The Instagram effect: & how you can create an 'instagrammable' dish
No matter the realities of our world, via pithy posts and equally carefully cropped photos, we can craft our online selves to be whatever we want our 500 friends to perceive us as.
Our online egos and quests for a few gigabytes of fame have also transformed the way professionals have to operate in our company. Bands can't play a bad gig for fear it goes viral. And now, thanks to Instagram, a chef can't plate a dish without worrying about a lopsided cracker
Meet the plate up paparazzi
Restaurant diners with high definition Smartphone cameras have become Instagram food photographers in a worldwide frenzy of epic proportions. At last count there were 178 million photos tagged #food on Instagram; another 56 million intriguingly tagged #foodporn.
Is this good news or bad news for chefs and restaurants generally? Well, for those chefs embracing the challenge, it's very good news indeed.
The less tasty side
Some chefs talk of customers being so obsessed with setting up a perfectly framed shot of their newly arrived dish, they let it go cold. It's as if the photo is more important than enjoying the dish itself.
This strange disassociation from what should be the dining experience has led many restaurants to ban cameras completely. Others are concerned that flavour is being sacrificed for colour as most genuinely tasty food is far from photogenic.
Whatever the case this strange new phenomenon shows no signs of abating. As long as mobile phones are around, making your dishes smile for the camera is the order of the day.
Food, glorious photoshopped food
Anyone with a camera and a bit of basic editing skill can now make magazine-quality photos of food. While some of these are undoubtedly a chef's worst nightmare, a good many are enhancing reputations and driving chefs to create plated works of art. In fact, a great shot of a new dish can cause a significant spike in reservations.
A growing number of restaurants and eateries are embracing Instagram and connecting with a new generation of consumers. A winery in Israel has even collaborated with a Tel Aviv restaurant to offer diners their meals on plates which are specially designed to look good on Instagram.
Instead of actually eating their food, customers are encouraged to share their perfectly curated snaps on Instagram with the hashtag #fdgr.
It seems image is everything
We all know the saying that people eat with their eyes first, this combined with the growing compulsion of diners who like to share a photo of every meal on social channels, puts the chef, or restaurateur, in an interesting position.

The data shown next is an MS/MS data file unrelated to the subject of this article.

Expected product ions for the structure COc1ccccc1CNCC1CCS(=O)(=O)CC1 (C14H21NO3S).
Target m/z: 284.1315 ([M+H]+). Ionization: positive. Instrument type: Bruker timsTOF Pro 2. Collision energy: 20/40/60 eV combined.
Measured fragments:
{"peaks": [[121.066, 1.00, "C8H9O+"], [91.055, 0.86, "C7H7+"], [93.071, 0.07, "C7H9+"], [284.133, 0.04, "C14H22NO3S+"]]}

While you might find Instagram annoying at best, like it or lump it, its culture of sharing is not going anywhere soon. Ignoring it is like a wasted opportunity. And embracing it gives you the opportunity for increased exposure. Never has a diner's first impression been so important. And never has presentation been so essential.
So important, in fact, that parody chefs like @chefjacqueslamerde are doing the rounds on Instagram; he essentially plates-up junk food in such a way that it resembles haute cuisine. Amassing a following of over 77,000 people, aesthetically pleasing food is clearly trending and important, even if it's a total joke.
@chefjacqueslemerde plates-up junk food disguised as haute cuisine. L: a duo of pogos with marble 'cheeze' slices, honey ham rosettes, spongebob squarepants 'zoodles' and mustard tears. R: Some cupcake chunks, mints, cool whip and food colouring.
How to make an Instagram worthy dish
So how do you take advantage and serve up meals that compel your diners to pull out their phones and share snaps of your culinary genius on Instagram?
- Be a minimalist: go with clean, simple, all-white plates so that your food can be the star attraction
- Colour theory: think about what colours work well together, and what makes a colour pop. Use fresh herbs, sprouts and micro herbs. Think about interesting ways of presenting ingredients on a plate for different aesthetic effects. Thinly sliced radish into almost transparent circles, or spiralised carrots and zucchini keeps things interesting.
- Use layers and textures: layers add depth to a dish, and textures break things up.
- Don't crowd the plate: make sure your plate has negative space; it's a great way to draw the eye towards the most important details.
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